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    bbBD's avatar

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    Acqua e Zucchero by Profumum

    Yet another deceptively simple, bright and cheery gourmand from Profumum (along with Dulcis in Fundo, Confetto, and the other ambers in the line). The simple accord of vanilla and light fruit notes strongly reminds me of a certain pastry, but for the life of me I can't remember the name of the pastry. Imagine the smell of a rich vanilla custard with a tart berry sauce and you're probably close to AeZ. There isn't much development, but nor is it entirely linear.

    The fragrance starts out as vanilla with a light dusting of fruit - they say orange blossom but if that's what it is it isn't very distinct. Over the next couple hours the fruit becomes more noticeably a tart berry note. You might be reading this thinking that AeZ is recklessly sweet, which it is not, and although the vanilla is rich there is a restraint to it, and the dryness of the berry note keeps the sweetness in check. About 4-5 hours after application the berry note recedes in prominence but never fully disappears, leaving the vanilic base that is a touch powdery. As you can expect with Profumum, the materials are of obvious quality, none of the notes appear synthetic or cheap, and both great sillage and monster longevity can be expected with minimal application. Like with all other Profumums, it was perfectly well behaved on my skin.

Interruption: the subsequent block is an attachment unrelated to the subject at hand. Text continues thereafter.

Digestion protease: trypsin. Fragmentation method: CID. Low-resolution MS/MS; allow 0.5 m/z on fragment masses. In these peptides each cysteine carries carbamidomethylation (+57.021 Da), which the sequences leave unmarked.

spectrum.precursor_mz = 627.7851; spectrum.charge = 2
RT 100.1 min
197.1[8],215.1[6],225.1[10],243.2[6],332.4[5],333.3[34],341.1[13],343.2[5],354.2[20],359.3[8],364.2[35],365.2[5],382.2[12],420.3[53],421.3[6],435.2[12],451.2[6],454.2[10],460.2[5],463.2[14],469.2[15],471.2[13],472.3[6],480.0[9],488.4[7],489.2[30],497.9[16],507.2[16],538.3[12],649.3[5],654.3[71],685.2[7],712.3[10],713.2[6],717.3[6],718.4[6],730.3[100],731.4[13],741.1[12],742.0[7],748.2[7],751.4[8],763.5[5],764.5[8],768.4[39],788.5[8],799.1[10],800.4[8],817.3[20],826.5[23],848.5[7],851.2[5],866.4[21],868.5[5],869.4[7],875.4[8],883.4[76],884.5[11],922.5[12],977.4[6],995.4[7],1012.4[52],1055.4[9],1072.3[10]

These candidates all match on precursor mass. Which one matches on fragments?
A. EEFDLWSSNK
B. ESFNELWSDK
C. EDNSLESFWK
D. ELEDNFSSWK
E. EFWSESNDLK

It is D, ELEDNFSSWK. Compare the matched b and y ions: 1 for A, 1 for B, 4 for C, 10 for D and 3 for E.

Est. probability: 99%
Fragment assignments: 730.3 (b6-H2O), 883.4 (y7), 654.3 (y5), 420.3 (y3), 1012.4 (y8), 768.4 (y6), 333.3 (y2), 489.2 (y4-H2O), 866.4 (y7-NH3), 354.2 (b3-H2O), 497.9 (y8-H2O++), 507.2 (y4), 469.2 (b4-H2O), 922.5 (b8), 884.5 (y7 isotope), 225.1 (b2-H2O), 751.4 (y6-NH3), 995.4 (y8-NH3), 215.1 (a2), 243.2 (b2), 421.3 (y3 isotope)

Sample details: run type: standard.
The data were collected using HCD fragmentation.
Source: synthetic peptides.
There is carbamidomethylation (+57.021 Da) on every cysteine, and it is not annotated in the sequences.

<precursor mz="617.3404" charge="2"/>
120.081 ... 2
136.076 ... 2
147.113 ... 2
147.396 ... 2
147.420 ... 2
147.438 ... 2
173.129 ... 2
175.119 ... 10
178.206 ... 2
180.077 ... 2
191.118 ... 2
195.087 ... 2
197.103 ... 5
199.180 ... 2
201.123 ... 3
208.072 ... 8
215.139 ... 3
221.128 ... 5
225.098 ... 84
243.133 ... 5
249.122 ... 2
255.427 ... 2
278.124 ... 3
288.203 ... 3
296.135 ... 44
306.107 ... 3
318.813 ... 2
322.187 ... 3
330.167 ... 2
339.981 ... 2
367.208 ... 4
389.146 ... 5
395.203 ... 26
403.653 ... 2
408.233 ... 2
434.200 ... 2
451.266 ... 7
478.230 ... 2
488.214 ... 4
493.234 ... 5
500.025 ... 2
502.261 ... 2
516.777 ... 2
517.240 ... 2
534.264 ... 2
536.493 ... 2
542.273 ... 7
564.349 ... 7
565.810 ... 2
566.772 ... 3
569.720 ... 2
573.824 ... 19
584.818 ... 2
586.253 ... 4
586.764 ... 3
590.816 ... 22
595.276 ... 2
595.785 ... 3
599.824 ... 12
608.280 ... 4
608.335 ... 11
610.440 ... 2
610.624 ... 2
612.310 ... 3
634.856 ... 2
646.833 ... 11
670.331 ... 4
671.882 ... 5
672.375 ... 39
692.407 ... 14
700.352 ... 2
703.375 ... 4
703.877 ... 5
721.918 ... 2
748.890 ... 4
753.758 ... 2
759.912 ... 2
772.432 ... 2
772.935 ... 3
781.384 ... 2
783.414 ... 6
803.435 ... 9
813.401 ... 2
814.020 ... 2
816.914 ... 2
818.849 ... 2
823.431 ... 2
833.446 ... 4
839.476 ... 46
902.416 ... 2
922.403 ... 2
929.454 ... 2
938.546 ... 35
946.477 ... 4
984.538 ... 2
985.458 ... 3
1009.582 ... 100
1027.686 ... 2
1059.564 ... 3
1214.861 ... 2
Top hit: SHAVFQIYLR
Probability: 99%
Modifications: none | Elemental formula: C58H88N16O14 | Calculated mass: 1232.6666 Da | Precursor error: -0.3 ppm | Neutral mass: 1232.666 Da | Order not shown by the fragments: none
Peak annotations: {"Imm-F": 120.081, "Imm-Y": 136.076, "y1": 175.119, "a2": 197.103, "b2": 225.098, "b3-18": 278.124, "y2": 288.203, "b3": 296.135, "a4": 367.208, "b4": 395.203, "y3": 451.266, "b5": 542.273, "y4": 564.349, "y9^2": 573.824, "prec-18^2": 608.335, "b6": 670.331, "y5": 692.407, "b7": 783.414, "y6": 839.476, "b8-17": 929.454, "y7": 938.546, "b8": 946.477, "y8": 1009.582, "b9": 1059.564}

A quick note by means of comparison to other gourmands: I happen to be skin testing Keiko Mecheri's Lokhoum on the opposite arm as I tested AeZ. Other than being gourmand and having fruit notes, AeZ shares nothing in common with Lokhoum-style fragrances such as the KM/Serge Lutens/Ava Luxe Lokhoums or Montale's Sweet Oriental Dream. The lokhoum/"Turkish Delight" gourmand sub-genre is characterized by a sweet almond note lasting the life of the fragrance that provides the sweet background, giving those fragrances a distinctly nutty and more subtle, maple-like aroma. Remove the almond and they are entirely different fragrances. AeZ is far more bright, the fruit notes far more prominent and sharp, than any lokhoum/gourmand.

    16 March, 2009